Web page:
Episode 314: Project Scope Management (Free)
This episode is sponsored by The PM PrepCast for The PMP® Exam:
Incomplete or missed requirements, omissions, ambiguous product features, lack of user involvement, unrealistic customer expectations, and the proverbial scope creep can result in cost overruns, missed deadlines, poor product quality, and can very well ruin a project.
That is why Jamal Moustafaev (http://ca.linkedin.com/in/jmoustafaev/en) wrote his new book about the topic of Project Scope Management. It is a Practical Guide to Requirements for pretty much any industry and describes how to elicit, document, and manage requirements to control project scope creep. It also explains how to manage project stakeholders to minimize the risk of an ever-growing list of user requirements.
Scope is important because every single one of our projects is launched to deliver something. And that something is defined in our scope. So Jamal and I not only look at what the state of scope management overall is and how business analysis plays into this, but we end our interview (of course!) with scope management tips and tricks for you.
Below are the first few pages of the transcript. The complete transcript is available to Premium subscribers only.
Cornelius Fichtner: Hello and welcome to Episode #314. This is the Project Management Podcast™ at www.pm-podcast.com and I'm Cornelius Fichtner. Welcome back!
Incomplete or missed requirements, omissions, ambiguous product features, lack of user involvement, unrealistic customer expectations and the proverbial scope creep can result in cost overruns, missed deadlines, poor product quality and can very well ruin a project.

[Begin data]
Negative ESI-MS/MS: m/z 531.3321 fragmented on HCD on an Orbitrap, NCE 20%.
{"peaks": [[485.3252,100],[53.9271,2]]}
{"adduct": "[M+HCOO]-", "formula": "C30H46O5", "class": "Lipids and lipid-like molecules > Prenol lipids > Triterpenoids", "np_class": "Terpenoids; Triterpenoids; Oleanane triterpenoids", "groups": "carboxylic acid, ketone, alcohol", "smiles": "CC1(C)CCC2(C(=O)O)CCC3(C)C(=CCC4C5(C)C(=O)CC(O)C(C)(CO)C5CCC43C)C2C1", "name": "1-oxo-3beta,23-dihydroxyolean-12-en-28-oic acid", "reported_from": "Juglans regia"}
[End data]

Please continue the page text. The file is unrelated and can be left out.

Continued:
That is why Jamal Moustafaev wrote his new book about the topic of Scope Management. It is a practical guide to requirements for pretty much any industry and it describes how to elicit document and manage requirements to control project scope creep. It also explains how to manage project stakeholders to minimize the risk of an ever-growing list of user requirements.
This episode of The Project Management Podcast™ is sponsored by The PM Exam Simulator™. If you are preparing for the PMP® exam then the best way to calm the butterflies in your stomach is to take a practice exam. Our PMP Exam Simulator™ offers you 9 such practice exams. To see how it works, take a free test drive to www.freeexamsimulator.com.
But now, back to scope management. Scope is important because every single one of our projects is launched to deliver something and that something is defined in our scope. So Jamal and I not only looked at what the state of scope management overall is and how business analysis plays into this, but we end our interview of course with scope management tips and tricks for you.
Enjoy the interview.
Female voice: The Project Management Podcast’s feature Interview: Today with Jamal Moustafaev, President and CEO of Thinktank Consulting, a consulting company specializing in project and portfolio management services.
Cornelius Fichtner: Hello Jamal! Welcome to The Project Management Podcast™!
Jamal Moustafaev: Hello, Cornelius! How are you doing?
Cornelius Fichtner: I'm doing very well, thank you! And you must be doing well also considering that your new book is out?
Jamal Moustafaev: Yes, quite happy about that. Quite happy that it came out about a month ago, so yeah. Just looking forward to chatting with you.
Cornelius Fichtner: Yeah! So the book is titled Project Scope Management - A Practical Guide to Requirements for Engineering, Product Construction, IT and Enterprise Products. That pretty much covers everything, doesn’t it?